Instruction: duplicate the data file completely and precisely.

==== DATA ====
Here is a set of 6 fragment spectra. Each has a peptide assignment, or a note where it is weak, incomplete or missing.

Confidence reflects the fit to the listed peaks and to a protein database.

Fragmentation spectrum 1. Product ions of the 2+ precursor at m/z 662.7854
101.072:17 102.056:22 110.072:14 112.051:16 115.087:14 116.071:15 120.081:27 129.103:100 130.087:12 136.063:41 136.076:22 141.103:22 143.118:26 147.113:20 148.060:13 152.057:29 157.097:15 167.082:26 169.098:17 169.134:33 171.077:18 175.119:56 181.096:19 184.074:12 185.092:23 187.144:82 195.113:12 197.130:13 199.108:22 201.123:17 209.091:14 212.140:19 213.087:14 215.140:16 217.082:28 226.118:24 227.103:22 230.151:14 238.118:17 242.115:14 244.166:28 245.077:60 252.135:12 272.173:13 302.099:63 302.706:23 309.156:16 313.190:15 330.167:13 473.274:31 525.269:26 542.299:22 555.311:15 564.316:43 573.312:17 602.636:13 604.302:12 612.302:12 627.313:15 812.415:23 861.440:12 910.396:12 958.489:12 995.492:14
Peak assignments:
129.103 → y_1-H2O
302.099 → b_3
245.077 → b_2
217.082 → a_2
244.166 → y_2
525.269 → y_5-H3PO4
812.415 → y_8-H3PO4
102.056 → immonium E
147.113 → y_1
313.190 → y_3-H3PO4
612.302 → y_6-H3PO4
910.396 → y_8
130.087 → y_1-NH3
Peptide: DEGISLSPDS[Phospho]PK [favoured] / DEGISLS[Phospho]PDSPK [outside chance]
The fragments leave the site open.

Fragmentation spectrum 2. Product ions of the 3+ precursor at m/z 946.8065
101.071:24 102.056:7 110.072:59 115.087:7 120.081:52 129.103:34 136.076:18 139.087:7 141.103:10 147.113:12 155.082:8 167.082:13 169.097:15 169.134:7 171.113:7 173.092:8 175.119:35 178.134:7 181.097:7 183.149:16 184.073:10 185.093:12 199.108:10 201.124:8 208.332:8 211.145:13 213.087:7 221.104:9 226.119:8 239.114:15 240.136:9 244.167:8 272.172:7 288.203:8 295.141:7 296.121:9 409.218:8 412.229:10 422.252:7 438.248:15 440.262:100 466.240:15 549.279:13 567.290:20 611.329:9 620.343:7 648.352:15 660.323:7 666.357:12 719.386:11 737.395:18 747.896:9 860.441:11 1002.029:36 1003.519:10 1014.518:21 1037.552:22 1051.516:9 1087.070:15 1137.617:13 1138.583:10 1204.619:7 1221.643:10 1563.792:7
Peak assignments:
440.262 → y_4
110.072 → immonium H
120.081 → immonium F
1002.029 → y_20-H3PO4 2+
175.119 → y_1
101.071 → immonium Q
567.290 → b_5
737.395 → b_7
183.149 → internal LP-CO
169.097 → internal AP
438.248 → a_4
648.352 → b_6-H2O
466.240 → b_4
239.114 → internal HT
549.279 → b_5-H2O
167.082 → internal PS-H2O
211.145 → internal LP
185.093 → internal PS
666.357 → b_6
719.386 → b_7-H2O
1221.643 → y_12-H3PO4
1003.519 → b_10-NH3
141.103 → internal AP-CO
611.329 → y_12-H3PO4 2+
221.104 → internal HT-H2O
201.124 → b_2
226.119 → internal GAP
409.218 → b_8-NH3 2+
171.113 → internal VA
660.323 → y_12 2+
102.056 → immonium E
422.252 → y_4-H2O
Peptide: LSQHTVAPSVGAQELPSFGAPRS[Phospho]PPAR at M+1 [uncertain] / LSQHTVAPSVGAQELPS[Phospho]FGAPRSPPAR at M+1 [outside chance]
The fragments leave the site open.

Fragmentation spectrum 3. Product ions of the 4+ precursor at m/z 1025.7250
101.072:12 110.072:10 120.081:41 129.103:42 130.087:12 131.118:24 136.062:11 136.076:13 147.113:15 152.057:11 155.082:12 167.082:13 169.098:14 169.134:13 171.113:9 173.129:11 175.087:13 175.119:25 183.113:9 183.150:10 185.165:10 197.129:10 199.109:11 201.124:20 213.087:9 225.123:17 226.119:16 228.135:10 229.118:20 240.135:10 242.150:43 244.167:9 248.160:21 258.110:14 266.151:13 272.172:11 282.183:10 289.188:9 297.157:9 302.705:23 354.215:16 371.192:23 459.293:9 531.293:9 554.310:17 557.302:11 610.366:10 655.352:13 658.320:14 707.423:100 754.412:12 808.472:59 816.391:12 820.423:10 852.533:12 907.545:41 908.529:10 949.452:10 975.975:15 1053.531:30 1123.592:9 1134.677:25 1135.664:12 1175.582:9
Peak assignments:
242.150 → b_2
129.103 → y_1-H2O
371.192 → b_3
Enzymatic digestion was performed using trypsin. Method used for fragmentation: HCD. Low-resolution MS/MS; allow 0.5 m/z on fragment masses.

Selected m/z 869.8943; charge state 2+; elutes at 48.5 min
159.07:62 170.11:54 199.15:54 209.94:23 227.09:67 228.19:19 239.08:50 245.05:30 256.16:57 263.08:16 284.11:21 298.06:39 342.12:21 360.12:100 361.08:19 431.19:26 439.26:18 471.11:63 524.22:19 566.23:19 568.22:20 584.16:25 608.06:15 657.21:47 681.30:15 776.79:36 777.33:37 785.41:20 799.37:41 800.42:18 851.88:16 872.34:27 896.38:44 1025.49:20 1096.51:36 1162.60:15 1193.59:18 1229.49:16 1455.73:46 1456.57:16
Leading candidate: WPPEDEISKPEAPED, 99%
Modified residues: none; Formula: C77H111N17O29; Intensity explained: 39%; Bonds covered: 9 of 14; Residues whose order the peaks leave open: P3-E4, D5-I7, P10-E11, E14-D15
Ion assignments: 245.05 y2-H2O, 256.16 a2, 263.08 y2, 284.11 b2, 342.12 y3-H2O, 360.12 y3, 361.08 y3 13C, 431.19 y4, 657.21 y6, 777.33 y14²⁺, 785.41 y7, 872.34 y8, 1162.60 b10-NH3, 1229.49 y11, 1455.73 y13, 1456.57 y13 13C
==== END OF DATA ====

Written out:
Here is a set of 6 fragment spectra. Each has a peptide assignment, or a note where it is weak, incomplete or missing.

Confidence reflects the fit to the listed peaks and to a protein database.

Fragmentation spectrum 1. Product ions of the 2+ precursor at m/z 662.7854
101.072:17 102.056:22 110.072:14 112.051:16 115.087:14 116.071:15 120.081:27 129.103:100 130.087:12 136.063:41 136.076:22 141.103:22 143.118:26 147.113:20 148.060:13 152.057:29 157.097:15 167.082:26 169.098:17 169.134:33 171.077:18 175.119:56 181.096:19 184.074:12 185.092:23 187.144:82 195.113:12 197.130:13 199.108:22 201.123:17 209.091:14 212.140:19 213.087:14 215.140:16 217.082:28 226.118:24 227.103:22 230.151:14 238.118:17 242.115:14 244.166:28 245.077:60 252.135:12 272.173:13 302.099:63 302.706:23 309.156:16 313.190:15 330.167:13 473.274:31 525.269:26 542.299:22 555.311:15 564.316:43 573.312:17 602.636:13 604.302:12 612.302:12 627.313:15 812.415:23 861.440:12 910.396:12 958.489:12 995.492:14
Peak assignments:
129.103 → y_1-H2O
302.099 → b_3
245.077 → b_2
217.082 → a_2
244.166 → y_2
525.269 → y_5-H3PO4
812.415 → y_8-H3PO4
102.056 → immonium E
147.113 → y_1
313.190 → y_3-H3PO4
612.302 → y_6-H3PO4
910.396 → y_8
130.087 → y_1-NH3
Peptide: DEGISLSPDS[Phospho]PK [favoured] / DEGISLS[Phospho]PDSPK [outside chance]
The fragments leave the site open.

Fragmentation spectrum 2. Product ions of the 3+ precursor at m/z 946.8065
101.071:24 102.056:7 110.072:59 115.087:7 120.081:52 129.103:34 136.076:18 139.087:7 141.103:10 147.113:12 155.082:8 167.082:13 169.097:15 169.134:7 171.113:7 173.092:8 175.119:35 178.134:7 181.097:7 183.149:16 184.073:10 185.093:12 199.108:10 201.124:8 208.332:8 211.145:13 213.087:7 221.104:9 226.119:8 239.114:15 240.136:9 244.167:8 272.172:7 288.203:8 295.141:7 296.121:9 409.218:8 412.229:10 422.252:7 438.248:15 440.262:100 466.240:15 549.279:13 567.290:20 611.329:9 620.343:7 648.352:15 660.323:7 666.357:12 719.386:11 737.395:18 747.896:9 860.441:11 1002.029:36 1003.519:10 1014.518:21 1037.552:22 1051.516:9 1087.070:15 1137.617:13 1138.583:10 1204.619:7 1221.643:10 1563.792:7
Peak assignments:
440.262 → y_4
110.072 → immonium H
120.081 → immonium F
1002.029 → y_20-H3PO4 2+
175.119 → y_1
101.071 → immonium Q
567.290 → b_5
737.395 → b_7
183.149 → internal LP-CO
169.097 → internal AP
438.248 → a_4
648.352 → b_6-H2O
466.240 → b_4
239.114 → internal HT
549.279 → b_5-H2O
167.082 → internal PS-H2O
211.145 → internal LP
185.093 → internal PS
666.357 → b_6
719.386 → b_7-H2O
1221.643 → y_12-H3PO4
1003.519 → b_10-NH3
141.103 → internal AP-CO
611.329 → y_12-H3PO4 2+
221.104 → internal HT-H2O
201.124 → b_2
226.119 → internal GAP
409.218 → b_8-NH3 2+
171.113 → internal VA
660.323 → y_12 2+
102.056 → immonium E
422.252 → y_4-H2O
Peptide: LSQHTVAPSVGAQELPSFGAPRS[Phospho]PPAR at M+1 [uncertain] / LSQHTVAPSVGAQELPS[Phospho]FGAPRSPPAR at M+1 [outside chance]
The fragments leave the site open.

Fragmentation spectrum 3. Product ions of the 4+ precursor at m/z 1025.7250
101.072:12 110.072:10 120.081:41 129.103:42 130.087:12 131.118:24 136.062:11 136.076:13 147.113:15 152.057:11 155.082:12 167.082:13 169.098:14 169.134:13 171.113:9 173.129:11 175.087:13 175.119:25 183.113:9 183.150:10 185.165:10 197.129:10 199.109:11 201.124:20 213.087:9 225.123:17 226.119:16 228.135:10 229.118:20 240.135:10 242.150:43 244.167:9 248.160:21 258.110:14 266.151:13 272.172:11 282.183:10 289.188:9 297.157:9 302.705:23 354.215:16 371.192:23 459.293:9 531.293:9 554.310:17 557.302:11 610.366:10 655.352:13 658.320:14 707.423:100 754.412:12 808.472:59 816.391:12 820.423:10 852.533:12 907.545:41 908.529:10 949.452:10 975.975:15 1053.531:30 1123.592:9 1134.677:25 1135.664:12 1175.582:9
Peak assignments:
242.150 → b_2
129.103 → y_1-H2O
371.192 → b_3
Enzymatic digestion was performed using trypsin. Method used for fragmentation: HCD. Low-resolution MS/MS; allow 0.5 m/z on fragment masses.

Selected m/z 869.8943; charge state 2+; elutes at 48.5 min
159.07:62 170.11:54 199.15:54 209.94:23 227.09:67 228.19:19 239.08:50 245.05:30 256.16:57 263.08:16 284.11:21 298.06:39 342.12:21 360.12:100 361.08:19 431.19:26 439.26:18 471.11:63 524.22:19 566.23:19 568.22:20 584.16:25 608.06:15 657.21:47 681.30:15 776.79:36 777.33:37 785.41:20 799.37:41 800.42:18 851.88:16 872.34:27 896.38:44 1025.49:20 1096.51:36 1162.60:15 1193.59:18 1229.49:16 1455.73:46 1456.57:16
Leading candidate: WPPEDEISKPEAPED, 99%
Modified residues: none; Formula: C77H111N17O29; Intensity explained: 39%; Bonds covered: 9 of 14; Residues whose order the peaks leave open: P3-E4, D5-I7, P10-E11, E14-D15
Ion assignments: 245.05 y2-H2O, 256.16 a2, 263.08 y2, 284.11 b2, 342.12 y3-H2O, 360.12 y3, 361.08 y3 13C, 431.19 y4, 657.21 y6, 777.33 y14²⁺, 785.41 y7, 872.34 y8, 1162.60 b10-NH3, 1229.49 y11, 1455.73 y13, 1456.57 y13 13C